FROM virtual fitness sessions with cats and dogs to barking instructions while riding a bike — Jose Mourinho has emerged unscathed from lockdown.
Tottenham’s boss has kept his sanity intact thanks to new technology — and the Rolling Stones.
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Now after the Premier League gave the OK to phase two of Project Restart, Mourinho cannot wait for the return of the game he has missed so much.
It is fair to say the nation has also missed him. The Special One spent the last 2½ months holed up with his coaching staff at a house in Hertfordshire.
While his hair may be greyer and his eyesight a little poorer, the Specs-ial One was as sharp and as charming as ever in an interview for Sky’s Football Show.
Staring down the lens of a webcam is something he has done regularly since the coronavirus outbreak closed the UK in March.
Tottenham were one of the first Premier League clubs to introduce virtual training sessions with their players in their own homes via Zoom.
For Jose, it was more about togetherness than fitness. He said: “Since lockdown my intention was to make the boys feel we are together.
“That was more important than the reality of the Zoom virtual training.
We could all feel that loneliness that staying at home and not leaving brought… that Zoom session in the morning kept us together.
“It was much more about us as a group, a family, trying to keep some discipline in our lives.
“To protect players and society we made the decision on no travelling. Nobody was moving back to their countries. Everybody was staying in London.
“The majority of players live around the training ground. It was important to keep them mentally healthy.
“We could all feel that loneliness that staying at home and not leaving brought, so it was important to make that Zoom session in the morning because it kept us together.
“We were not just training, we were trying to give players some condition and prevention so, when we moved to the green carpets, we would be ready.
“A Zoom session every day at 10am, everybody waking up at same time having a little bit of work to do, finishing the work and then we stayed in the Zoom room, having a laugh, conversations and discussions.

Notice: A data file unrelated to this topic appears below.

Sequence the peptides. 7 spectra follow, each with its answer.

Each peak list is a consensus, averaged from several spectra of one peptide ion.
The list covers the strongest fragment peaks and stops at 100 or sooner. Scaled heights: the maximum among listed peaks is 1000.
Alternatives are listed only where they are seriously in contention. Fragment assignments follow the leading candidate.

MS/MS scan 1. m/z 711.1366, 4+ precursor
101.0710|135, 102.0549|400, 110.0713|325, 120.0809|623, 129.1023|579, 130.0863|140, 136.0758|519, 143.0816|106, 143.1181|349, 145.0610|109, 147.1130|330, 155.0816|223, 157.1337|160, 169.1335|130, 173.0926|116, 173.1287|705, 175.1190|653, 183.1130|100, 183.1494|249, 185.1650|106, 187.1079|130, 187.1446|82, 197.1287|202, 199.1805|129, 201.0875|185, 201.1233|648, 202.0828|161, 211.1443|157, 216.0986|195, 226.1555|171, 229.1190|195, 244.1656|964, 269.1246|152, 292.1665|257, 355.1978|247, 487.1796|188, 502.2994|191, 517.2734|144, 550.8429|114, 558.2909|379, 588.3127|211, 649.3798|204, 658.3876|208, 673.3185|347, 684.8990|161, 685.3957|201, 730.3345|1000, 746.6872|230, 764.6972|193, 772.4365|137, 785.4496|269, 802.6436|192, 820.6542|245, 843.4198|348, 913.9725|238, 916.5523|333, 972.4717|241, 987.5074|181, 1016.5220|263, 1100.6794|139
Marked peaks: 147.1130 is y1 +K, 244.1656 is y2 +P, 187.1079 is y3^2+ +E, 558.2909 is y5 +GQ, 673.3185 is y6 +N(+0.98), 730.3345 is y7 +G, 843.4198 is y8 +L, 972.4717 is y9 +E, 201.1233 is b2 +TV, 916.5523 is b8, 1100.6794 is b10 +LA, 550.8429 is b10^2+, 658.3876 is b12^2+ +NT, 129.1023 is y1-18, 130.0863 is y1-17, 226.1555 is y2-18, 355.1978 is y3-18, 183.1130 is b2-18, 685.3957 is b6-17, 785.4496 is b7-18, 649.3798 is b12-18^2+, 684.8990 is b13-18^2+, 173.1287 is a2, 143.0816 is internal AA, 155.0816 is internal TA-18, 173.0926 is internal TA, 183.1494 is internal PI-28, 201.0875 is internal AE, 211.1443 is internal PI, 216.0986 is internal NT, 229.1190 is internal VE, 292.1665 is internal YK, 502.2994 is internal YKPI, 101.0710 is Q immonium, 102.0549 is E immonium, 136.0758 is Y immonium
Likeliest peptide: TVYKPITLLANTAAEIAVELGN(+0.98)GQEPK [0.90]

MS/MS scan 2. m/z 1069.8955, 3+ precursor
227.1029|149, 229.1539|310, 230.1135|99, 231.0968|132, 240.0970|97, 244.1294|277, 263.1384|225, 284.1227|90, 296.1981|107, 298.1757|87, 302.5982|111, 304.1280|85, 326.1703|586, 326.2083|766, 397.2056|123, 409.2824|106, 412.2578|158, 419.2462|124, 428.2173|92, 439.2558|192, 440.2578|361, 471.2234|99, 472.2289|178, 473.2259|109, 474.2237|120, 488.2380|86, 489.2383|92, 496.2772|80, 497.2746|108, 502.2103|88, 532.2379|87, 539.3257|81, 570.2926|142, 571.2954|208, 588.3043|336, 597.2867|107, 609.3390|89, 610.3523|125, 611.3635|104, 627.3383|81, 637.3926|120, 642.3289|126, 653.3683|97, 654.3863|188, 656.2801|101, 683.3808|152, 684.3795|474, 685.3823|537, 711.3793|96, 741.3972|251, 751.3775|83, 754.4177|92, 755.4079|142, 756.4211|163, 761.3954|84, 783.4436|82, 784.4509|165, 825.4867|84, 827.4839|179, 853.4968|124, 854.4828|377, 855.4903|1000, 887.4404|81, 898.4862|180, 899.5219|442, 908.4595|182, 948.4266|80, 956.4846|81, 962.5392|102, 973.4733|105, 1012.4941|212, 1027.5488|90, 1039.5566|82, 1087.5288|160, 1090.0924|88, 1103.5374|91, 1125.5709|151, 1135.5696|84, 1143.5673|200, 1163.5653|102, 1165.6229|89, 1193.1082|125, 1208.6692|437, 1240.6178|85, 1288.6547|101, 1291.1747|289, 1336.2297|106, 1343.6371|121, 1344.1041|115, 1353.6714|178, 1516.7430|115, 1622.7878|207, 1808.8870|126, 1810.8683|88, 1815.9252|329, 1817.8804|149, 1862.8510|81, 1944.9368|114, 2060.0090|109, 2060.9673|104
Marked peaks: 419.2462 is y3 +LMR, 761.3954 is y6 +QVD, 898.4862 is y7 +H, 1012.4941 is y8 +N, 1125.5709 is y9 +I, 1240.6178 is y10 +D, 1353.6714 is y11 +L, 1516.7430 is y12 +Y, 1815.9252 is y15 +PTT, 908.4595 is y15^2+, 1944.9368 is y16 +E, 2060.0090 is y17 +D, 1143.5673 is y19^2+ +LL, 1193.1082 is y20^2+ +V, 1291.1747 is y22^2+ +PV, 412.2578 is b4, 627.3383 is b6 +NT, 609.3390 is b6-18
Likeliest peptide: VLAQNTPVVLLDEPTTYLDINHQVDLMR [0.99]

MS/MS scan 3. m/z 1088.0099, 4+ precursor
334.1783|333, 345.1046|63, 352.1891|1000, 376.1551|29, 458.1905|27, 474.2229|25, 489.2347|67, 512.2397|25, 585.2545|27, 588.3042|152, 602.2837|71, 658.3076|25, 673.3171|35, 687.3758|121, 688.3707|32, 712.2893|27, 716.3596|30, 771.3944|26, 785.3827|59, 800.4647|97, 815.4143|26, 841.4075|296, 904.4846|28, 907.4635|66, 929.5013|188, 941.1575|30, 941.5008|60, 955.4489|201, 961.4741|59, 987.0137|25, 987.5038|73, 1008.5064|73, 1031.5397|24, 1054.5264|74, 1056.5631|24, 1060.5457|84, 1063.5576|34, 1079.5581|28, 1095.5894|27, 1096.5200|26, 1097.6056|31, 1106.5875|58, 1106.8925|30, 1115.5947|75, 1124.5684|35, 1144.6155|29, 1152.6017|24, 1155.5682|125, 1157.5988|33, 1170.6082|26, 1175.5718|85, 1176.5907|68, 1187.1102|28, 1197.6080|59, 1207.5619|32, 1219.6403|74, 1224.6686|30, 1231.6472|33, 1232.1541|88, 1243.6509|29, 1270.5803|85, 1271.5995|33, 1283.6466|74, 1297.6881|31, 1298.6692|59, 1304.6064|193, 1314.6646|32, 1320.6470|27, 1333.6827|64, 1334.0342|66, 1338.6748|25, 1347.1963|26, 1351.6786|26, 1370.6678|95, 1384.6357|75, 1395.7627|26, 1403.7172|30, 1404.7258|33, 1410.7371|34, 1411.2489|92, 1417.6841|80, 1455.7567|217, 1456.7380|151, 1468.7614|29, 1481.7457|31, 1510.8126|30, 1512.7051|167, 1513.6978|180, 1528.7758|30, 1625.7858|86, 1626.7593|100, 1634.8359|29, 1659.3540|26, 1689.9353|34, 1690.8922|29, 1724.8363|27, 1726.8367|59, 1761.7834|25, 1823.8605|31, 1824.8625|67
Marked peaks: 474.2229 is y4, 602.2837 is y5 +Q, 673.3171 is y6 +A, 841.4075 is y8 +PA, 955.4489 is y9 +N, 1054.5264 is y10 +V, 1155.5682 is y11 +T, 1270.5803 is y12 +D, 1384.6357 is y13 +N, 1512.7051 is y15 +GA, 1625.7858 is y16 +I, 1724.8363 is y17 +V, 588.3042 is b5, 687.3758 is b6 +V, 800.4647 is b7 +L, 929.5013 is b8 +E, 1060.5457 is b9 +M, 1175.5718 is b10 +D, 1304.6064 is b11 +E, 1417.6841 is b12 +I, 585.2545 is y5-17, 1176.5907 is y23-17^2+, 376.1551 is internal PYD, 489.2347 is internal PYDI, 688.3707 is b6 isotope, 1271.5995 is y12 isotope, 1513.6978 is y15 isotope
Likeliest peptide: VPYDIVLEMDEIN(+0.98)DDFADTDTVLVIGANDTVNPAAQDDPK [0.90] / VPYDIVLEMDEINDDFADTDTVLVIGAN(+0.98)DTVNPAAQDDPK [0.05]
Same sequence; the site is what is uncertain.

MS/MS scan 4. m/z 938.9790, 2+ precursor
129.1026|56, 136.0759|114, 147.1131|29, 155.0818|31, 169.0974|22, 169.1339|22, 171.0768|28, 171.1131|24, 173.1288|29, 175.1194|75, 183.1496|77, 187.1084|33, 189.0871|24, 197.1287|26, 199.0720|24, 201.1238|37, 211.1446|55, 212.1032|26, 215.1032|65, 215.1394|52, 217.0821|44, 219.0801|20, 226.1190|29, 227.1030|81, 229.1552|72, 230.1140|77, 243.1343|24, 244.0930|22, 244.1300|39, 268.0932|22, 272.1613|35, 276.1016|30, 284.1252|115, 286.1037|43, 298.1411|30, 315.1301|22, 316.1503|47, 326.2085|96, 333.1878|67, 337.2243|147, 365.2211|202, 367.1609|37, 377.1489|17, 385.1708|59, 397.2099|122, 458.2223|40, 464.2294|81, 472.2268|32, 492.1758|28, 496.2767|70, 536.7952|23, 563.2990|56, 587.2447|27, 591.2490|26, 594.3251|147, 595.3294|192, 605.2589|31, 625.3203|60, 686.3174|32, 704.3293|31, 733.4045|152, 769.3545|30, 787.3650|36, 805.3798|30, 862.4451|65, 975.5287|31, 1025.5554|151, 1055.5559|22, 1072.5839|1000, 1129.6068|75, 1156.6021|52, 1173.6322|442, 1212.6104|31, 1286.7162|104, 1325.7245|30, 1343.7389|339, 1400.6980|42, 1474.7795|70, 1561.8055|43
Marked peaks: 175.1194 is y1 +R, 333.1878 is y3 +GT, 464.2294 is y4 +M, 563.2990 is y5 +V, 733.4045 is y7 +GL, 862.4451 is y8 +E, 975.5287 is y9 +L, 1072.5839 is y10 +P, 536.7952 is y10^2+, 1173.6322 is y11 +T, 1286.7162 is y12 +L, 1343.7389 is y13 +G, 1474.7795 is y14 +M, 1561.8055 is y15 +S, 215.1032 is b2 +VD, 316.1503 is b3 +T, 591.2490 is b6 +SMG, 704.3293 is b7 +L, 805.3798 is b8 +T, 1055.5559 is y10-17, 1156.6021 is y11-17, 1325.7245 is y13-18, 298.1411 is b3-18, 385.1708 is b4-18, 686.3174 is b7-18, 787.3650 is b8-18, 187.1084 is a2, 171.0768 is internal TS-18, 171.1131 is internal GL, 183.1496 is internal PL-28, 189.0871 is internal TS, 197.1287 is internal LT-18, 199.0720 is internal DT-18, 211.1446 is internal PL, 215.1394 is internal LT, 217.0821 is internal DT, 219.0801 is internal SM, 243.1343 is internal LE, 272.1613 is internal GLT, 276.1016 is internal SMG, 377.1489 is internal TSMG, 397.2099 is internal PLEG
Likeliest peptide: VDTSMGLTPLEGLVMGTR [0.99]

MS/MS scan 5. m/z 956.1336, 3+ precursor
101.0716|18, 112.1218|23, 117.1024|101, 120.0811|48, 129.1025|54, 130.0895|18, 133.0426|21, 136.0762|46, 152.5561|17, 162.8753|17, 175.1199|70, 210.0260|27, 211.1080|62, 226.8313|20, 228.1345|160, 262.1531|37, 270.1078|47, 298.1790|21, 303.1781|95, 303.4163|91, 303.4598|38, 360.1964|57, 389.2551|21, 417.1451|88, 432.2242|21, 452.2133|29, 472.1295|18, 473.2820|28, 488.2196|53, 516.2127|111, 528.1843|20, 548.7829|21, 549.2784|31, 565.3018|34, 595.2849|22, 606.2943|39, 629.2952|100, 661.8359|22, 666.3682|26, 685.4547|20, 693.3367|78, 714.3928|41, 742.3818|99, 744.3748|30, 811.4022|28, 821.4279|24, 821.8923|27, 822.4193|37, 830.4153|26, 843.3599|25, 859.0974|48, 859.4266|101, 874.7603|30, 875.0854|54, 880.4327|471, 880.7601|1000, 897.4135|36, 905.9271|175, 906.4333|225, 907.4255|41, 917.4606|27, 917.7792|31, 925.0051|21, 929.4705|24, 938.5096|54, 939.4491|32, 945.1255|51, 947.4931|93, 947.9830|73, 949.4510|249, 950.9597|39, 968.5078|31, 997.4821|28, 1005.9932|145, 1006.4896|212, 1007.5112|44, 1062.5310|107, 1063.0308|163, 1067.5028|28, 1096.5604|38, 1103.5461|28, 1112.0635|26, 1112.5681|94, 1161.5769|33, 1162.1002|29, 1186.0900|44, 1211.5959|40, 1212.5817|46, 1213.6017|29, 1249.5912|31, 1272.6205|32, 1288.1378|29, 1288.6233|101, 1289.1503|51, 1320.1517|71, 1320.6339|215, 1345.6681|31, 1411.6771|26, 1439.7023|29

Then we would move even to tactical sessions with small groups or individual players.
“And finally when we moved to phase one and the training grounds reopened it was an amazing feeling to move to the green carpets. I think we all missed even the smell of it.”
There were some laughs and touching moments along the way too.
Mourinho said: “As you can imagine, different players, different houses. Some in flats, some in houses, some in gardens, some with gyms.
“We had dogs, cats, babies, families. We had lots of things going on but it was funny. And the guys were bringing in their kids for the beginning or end of the session. It was fun.
“We recorded it, we have it and we shared it. So the mums were getting videos of their children working with their dads who were trying to keep fit.”
The Special One had to apologise for breaking lockdown rules after he was pictured leading a training session with Tanguy Ndombele on Hadley Common, while Davinson Sanchez and Ryan Sessegnon were filmed running together through the same London park.
Serge Aurier also posted a video of himself jogging alongside another.
But Mourinho, who succeeded Mauricio Pochettino in November, claimed the Covid-19 crisis enabled him to get to know his players better.
And living with his coaching staff in lockdown gave them plenty of time to review and analyse the season so far.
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He said: “It was a decision we made to stay together. By staying together we could easily communicate while not breaking the rules.
“What I found more difficult was not to have a target — a date so we could say on the x day of the x month we go back to the training ground. And on x day we are going to play football again.
“It was difficult. There was a period early on when we would go into the training ground.
“It was only a two-minute drive and while we were driving along we would play the Rolling Stones song called Living In A Ghost Town because that is what we felt we were living in.”
The initial return to training in small groups with distancing and the other safeguards meant Mourinho and his coaches were working from morning to night to fit all the players in.
He said: “You could find a funny picture of me riding around the training ground on a bike because we had pitches huge distances from each other and without a bike I couldn’t control all the sessions at the same time.”
So with the green, green carpets of what he calls home now filling his nostrils once more, one of football’s most complex and charismatic figures cannot wait for the serious stuff to resume.
He said: “Whenever they say the moment to start, we want very much to do it.”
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